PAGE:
With a component based architecture those parts would be built from components from the OS provider and others - essentially making those components part of the OS. Facebook component? Still part of the system.

The big difference from now would be that instead of having monolithic chunks of code (apps) functionality would be modular parts (components).


Back in the day, you could build a working RT-11 Kernel that was 3Kb in size. It never got in the way of what you were trying to do. {shows my age...}


Which of course by todays standards wasn't much. Systems are much more complex now, much of it unnecessary and due to progressive development but still there.

IIRC the QNX4 microkernel was about 7-8KiB* in size however with other parts required externally. The QNX Neutrino (version 5+) started at 32KiB but included the external parts plus being more POSIX compatible.

(* Why couldn't they standardize kiB instead of KiB? It's a pain to remember)

Reply Score: 2

I have a different recollection
by ThomasFuhringer on Thu 30th Aug 2018 07:00 UTC
ThomasFuhringer
Member since:
2007-01-25

I would rather say The Microsoft Network was the attempt by Microsoft to kill the up and coming internet and replace it by a proprietary network of theirs - with paid membership and all that later on...
Up to that point they owned the whole desktop and controlled whatever people used. Every time some new killer app started to rise they would squash it with their own solution. Sucessfully.
But the internet slipped through and they panicked. So they tried their usual approach. But luckily for us it did not work out for them.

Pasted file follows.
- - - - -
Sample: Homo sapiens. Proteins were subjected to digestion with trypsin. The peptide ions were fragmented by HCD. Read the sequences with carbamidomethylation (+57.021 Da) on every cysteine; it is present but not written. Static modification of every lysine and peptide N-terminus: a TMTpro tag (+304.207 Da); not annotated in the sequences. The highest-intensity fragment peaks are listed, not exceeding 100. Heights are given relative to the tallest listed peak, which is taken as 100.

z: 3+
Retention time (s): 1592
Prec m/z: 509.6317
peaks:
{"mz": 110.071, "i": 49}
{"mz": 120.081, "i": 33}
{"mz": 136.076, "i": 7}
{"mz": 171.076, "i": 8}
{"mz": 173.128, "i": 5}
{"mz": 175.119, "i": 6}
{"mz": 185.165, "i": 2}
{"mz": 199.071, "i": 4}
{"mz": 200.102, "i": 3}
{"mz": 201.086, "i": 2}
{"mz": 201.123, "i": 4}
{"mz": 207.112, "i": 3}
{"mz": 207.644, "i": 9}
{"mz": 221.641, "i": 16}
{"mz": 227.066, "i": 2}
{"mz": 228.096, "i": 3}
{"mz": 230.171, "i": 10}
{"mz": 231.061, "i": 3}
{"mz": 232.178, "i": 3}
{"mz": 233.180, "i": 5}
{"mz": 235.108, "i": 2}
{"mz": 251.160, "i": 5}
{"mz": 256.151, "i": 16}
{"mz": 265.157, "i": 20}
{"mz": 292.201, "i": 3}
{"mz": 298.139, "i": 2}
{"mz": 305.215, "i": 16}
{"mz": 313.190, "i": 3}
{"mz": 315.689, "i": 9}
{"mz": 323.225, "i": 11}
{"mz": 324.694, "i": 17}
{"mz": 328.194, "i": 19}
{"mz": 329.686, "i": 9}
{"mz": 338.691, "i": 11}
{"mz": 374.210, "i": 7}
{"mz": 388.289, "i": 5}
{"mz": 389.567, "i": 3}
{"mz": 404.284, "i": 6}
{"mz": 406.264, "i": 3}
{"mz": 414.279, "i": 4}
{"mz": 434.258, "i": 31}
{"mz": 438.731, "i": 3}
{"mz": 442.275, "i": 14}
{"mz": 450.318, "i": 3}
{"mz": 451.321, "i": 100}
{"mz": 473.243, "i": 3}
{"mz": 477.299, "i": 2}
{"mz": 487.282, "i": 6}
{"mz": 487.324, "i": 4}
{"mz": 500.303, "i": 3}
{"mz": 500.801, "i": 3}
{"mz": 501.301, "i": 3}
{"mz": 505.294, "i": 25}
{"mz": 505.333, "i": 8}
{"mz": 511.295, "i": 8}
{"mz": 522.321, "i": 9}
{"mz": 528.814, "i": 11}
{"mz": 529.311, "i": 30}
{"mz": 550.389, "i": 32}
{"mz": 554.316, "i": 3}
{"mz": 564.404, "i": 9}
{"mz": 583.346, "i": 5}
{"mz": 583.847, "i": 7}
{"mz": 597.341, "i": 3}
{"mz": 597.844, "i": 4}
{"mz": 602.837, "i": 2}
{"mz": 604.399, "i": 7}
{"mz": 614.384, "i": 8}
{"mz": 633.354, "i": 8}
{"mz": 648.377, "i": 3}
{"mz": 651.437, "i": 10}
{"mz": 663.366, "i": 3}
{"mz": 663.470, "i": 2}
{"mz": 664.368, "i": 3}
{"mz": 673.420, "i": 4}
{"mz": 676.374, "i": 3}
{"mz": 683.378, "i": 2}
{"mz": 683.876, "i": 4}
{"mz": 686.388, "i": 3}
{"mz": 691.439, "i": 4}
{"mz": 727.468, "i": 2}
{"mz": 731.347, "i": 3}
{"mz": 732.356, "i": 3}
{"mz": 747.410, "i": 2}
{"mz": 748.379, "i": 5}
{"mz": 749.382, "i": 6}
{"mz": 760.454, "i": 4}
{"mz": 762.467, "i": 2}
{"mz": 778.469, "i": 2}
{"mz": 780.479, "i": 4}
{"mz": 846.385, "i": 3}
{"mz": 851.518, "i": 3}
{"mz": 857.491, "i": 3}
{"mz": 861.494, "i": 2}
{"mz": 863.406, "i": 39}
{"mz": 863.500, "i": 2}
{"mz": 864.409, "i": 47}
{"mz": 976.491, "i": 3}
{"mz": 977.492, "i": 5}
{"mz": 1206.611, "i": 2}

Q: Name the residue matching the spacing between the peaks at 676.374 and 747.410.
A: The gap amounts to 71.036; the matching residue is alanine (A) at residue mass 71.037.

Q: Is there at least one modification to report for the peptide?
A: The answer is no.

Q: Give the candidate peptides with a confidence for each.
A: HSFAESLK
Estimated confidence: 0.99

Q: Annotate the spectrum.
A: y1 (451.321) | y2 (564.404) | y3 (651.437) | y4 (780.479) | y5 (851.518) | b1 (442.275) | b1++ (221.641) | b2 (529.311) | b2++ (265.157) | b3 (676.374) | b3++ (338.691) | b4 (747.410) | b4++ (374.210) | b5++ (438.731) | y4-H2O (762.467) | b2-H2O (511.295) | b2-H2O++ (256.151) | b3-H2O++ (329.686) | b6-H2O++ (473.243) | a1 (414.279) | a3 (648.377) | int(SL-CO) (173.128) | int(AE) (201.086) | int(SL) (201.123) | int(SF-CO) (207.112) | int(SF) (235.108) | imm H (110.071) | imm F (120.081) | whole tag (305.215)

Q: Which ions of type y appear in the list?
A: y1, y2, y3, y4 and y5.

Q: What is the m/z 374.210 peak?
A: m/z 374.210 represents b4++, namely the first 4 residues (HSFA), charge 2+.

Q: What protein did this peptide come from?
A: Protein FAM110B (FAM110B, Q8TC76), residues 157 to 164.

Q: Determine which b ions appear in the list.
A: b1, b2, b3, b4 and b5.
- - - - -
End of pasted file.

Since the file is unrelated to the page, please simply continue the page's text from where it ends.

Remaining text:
Reply Score: 11

RE: I have a different recollection
by lc_lol on Thu 30th Aug 2018 07:12 UTC in reply to "I have a different recollection"
lc_lol Member since:
2017-09-16

+1

I shall add that OS/2's workplace shell was much more advanced in its "object-orientated" integration ;)

Reply Score: 7

RE: I have a different recollection
by Nth_Man on Thu 30th Aug 2018 12:49 UTC in reply to "I have a different recollection"
Nth_Man Member since:
2010-05-16

From [those days](http://www.legaline.com/column7.htm):

MSN is a leap backward. Anyone who has used American Online or Compuserve knows what an online service should look like. It should use text and graphics to provide a clear and easy-to-follow map through the system.

MSN has some fancy graphics, but that is as far as it goes. Its interface is confusing, slow and tedious. It is easy to take a wrong turn on your way through the system and end up having to retrace your steps.

Every time you click on a menu item, MSN takes you to a new "window," much like the Windows desktop. On the Windows desktop, you can move backward by closing the top window. In MSN, if you close the window, the system tries to disconnect you.